Eventually, my husband went to bed. My son came home and I didn’t say anything to him either. I tried to sleep, but the pain was so intense. I just kept popping aspirin and tried to tough it out. Eventually, I fell asleep. The next morning I woke up and the pain was still there. At that point I was scared and worried. I knew I needed to see a doctor. My husband had already left for work, so I called him and he drove me to the doctor. When the doctor came in and asked me about my symptoms. He looked over my blood work and everything seemed fine. He didn’t think it was my heart, but he then said, “I’m not comfortable sending you home.” I said, “Can’t you just give me some pain medicine or something?” I was still thinking of my friend visiting and all that I had left to do. I was being stupid.
When we got the emergency room they admitted me almost immediately. They took me up to have an EKG and a chest X-ray. A doctor came and sat beside my bed and started asking me all kinds of questions, looking at this monitor the whole time. All of a sudden the heart monitor went crazy. They said I was having a heart attack. I was freaking out. I burst out crying. I had to sign a form so they could give me a heart cath, but I was so panicked I couldn’t even focus. I signed and they rolled me into another room for the heart cath.
I slept through part of it but I remember waking up and Dr. Park asked me, “Tell me about your dog.” I told him everything about my dog and how I was still grieving for her. He then said this was a classic case of broken heart syndrome, which meant nothing to me whatsoever. It turns out putting her down did a real number on me and it was a cause for my heart attack. I spent that weekend at the hospital. I was so appreciative of the great care I got. My friend came on Saturday morning and spent the entire weekend in the hospital with me. When I went home, I had a blessed week. I just think God had different plans for me. He kept me here for a reason. And whatever that is, I want to serve Him. Anyway, that’s my story.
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Six years ago, at 5:10 on a Monday morning, I awoke feeling different than I ever had before. Something was very wrong. My hands were numb, and I had pain radiating down my arms, jaw line, shoulders and back. It was a pain that I had never experienced. I knew almost immediately I was having a heart attack. How I knew, I don’t know. But I just knew that’s what it was. I woke my husband, and I said, “Honey, I’m having a heart attack.” He flew out of bed and ran to get our self-care health book with a checklist of symptoms to tell if you are having a heart attack.
As he started to read off symptoms, I began experiencing them. It started out with the numbness, and then a cold sweat came over my entire body. I was still able to walk to the car, so he gave me an aspirin and drove me to the emergency room. Luckily, we were only about a mile from the hospital, so we got there in no time. I walked in and told them, “You know, I think I’m having a heart attack.”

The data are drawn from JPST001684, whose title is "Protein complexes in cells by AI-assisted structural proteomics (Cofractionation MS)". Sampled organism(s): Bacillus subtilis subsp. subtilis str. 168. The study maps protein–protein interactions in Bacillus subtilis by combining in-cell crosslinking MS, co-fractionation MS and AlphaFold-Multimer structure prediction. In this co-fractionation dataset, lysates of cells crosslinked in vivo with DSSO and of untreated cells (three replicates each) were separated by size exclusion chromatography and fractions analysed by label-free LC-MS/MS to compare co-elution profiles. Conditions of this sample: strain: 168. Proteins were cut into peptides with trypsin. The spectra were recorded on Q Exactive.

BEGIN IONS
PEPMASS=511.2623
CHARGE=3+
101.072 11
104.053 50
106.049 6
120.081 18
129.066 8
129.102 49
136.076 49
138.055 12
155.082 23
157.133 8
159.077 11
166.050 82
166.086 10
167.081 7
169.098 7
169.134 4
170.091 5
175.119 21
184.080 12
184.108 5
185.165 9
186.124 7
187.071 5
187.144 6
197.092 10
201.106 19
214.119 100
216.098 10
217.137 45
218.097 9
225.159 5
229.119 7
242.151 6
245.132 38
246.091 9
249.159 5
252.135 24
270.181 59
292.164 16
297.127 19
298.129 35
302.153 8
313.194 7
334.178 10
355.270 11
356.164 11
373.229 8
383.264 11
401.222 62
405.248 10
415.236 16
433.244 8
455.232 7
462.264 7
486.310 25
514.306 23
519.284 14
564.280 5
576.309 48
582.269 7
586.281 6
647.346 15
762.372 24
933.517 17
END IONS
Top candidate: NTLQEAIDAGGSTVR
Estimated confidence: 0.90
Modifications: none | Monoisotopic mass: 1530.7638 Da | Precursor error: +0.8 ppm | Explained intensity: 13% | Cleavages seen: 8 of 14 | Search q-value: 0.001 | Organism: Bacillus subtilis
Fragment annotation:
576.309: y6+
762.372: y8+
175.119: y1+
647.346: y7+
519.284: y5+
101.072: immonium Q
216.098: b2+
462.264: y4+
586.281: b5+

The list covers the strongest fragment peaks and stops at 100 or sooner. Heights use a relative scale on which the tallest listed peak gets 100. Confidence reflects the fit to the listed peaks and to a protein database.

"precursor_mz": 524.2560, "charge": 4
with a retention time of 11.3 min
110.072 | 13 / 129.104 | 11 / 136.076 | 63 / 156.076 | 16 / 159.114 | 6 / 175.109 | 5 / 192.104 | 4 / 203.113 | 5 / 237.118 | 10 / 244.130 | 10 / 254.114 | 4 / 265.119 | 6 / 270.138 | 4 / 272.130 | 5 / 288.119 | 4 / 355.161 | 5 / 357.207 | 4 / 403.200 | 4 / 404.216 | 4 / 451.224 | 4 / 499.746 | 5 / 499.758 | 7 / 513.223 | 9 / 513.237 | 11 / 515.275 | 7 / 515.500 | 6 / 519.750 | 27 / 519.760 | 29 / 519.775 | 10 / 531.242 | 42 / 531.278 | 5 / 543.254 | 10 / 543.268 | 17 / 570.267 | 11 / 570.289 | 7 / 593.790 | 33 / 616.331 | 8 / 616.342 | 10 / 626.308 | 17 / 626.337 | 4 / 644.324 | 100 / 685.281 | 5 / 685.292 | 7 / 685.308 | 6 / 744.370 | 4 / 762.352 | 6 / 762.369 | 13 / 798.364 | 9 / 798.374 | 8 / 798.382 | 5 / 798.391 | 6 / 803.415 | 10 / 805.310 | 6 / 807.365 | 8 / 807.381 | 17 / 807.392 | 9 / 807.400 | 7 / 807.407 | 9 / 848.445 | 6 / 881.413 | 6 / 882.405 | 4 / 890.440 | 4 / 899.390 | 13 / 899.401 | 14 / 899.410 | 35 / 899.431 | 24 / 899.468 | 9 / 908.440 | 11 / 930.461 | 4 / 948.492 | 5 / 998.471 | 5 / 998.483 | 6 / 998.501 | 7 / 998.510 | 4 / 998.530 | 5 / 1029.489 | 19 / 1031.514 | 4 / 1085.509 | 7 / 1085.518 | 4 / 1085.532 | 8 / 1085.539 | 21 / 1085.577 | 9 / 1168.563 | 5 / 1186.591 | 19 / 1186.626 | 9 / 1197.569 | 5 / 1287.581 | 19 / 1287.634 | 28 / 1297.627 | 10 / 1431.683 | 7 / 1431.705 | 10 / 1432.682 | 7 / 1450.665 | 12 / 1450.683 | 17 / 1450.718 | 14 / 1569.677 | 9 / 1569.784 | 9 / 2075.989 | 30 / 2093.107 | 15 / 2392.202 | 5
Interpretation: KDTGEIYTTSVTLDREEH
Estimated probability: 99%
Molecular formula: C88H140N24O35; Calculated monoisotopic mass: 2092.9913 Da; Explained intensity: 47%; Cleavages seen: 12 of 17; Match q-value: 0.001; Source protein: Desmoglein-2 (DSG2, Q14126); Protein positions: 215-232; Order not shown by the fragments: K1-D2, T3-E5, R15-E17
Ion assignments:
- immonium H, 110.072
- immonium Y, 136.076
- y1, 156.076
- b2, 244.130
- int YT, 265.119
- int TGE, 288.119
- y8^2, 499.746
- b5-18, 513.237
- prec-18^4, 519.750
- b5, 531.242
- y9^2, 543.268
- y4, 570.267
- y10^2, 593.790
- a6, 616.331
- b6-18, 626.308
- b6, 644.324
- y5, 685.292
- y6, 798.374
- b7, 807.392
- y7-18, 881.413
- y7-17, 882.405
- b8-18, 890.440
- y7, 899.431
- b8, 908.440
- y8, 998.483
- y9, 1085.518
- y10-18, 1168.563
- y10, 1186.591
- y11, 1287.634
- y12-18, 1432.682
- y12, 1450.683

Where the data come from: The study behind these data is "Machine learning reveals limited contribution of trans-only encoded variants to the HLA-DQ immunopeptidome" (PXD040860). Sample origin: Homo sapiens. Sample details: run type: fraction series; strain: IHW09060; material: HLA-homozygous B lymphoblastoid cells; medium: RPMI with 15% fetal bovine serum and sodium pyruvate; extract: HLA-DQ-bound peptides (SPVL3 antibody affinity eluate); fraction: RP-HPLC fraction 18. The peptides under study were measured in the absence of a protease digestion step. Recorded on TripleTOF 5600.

I went through triage and then was taken to the emergency room. And sure enough, I had an irregular EKG, and my blood test showed that I had enzymes in my blood. For heart attacks, measuring the levels of cardiac enzymes in the blood is a common test for the diagnosis of a heart attack and the amount the damage done to the heart. I was admitted to the hospital and went through the CATH lab. They found I had blockage of 70, 90 and 99 percent in my LAD, which is the left anterior descending artery. I have three stents now and I’m doing great.
That was my introduction to heart disease, and like many women, I discovered I had coronary artery disease the hard way. Unfortunately, there are women not as lucky as I was in surviving a first heart attack. Because of the fast treatment I received, I was able to recover with minimal damage to my heart and am now taking medication to lower my cholesterol and blood pressure.
I hope that everyone realizes that there is no quick fix for heart disease. The good news is that heart disease can be prevented or controlled by making lifestyle changes, in most cases, by taking medication. My mission is to make sure that other women don’t have to experience what I did. Now I work as an advocate educating women about heart disease and the importance of early detection, accurate diagnosis and proper treatment.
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Heart disease can be a surprise. Most people don't anticipate having heart disease, particularly not at the young age I did, 49. I was a teacher. I was fit, was not obese, had never smoked and had only the occasional drink. I was the most stunned person in the world when an ER physician told me I was having a heart attack. One day I came home from school and began experiencing terrible back pain in the middle of the right side of my back. It became more severe until it was a relentless stabbing pain. I was trying anything to make the pain go away: a heating pad, lying on the floor, sitting in the chair, anything. My husband kept urging me to call my doctor or let him take me to the ER. I resisted, thinking the pain would subside. It continued for almost four hours.